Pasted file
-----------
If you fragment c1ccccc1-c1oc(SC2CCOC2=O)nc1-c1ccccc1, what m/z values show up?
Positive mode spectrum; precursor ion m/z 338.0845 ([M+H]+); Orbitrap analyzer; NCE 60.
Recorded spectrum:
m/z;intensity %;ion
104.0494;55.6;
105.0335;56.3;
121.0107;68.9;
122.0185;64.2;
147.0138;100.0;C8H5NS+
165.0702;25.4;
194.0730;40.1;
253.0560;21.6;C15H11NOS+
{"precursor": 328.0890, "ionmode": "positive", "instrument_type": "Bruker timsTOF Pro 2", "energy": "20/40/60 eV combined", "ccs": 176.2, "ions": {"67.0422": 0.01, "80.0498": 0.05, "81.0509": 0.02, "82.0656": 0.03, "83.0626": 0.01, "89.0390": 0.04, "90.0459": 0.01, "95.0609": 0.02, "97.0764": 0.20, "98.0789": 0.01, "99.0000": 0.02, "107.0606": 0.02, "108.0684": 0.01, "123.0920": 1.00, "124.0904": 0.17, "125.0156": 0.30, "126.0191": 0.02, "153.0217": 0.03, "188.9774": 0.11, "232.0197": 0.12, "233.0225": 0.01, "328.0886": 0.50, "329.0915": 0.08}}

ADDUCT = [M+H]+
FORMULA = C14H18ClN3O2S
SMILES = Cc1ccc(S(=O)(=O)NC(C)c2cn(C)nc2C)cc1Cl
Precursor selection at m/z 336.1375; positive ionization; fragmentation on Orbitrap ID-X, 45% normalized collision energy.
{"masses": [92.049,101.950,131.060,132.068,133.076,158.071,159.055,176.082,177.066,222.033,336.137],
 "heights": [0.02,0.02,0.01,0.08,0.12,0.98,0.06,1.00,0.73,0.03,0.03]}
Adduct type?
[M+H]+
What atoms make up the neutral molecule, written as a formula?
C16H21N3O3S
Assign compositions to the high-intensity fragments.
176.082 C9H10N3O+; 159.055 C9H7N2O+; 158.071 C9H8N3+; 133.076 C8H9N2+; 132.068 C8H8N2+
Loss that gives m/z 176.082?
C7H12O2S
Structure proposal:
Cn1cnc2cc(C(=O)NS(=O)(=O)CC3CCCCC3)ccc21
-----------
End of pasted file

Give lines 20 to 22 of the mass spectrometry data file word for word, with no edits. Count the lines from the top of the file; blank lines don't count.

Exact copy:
Adduct type?
[M+H]+
What atoms make up the neutral molecule, written as a formula?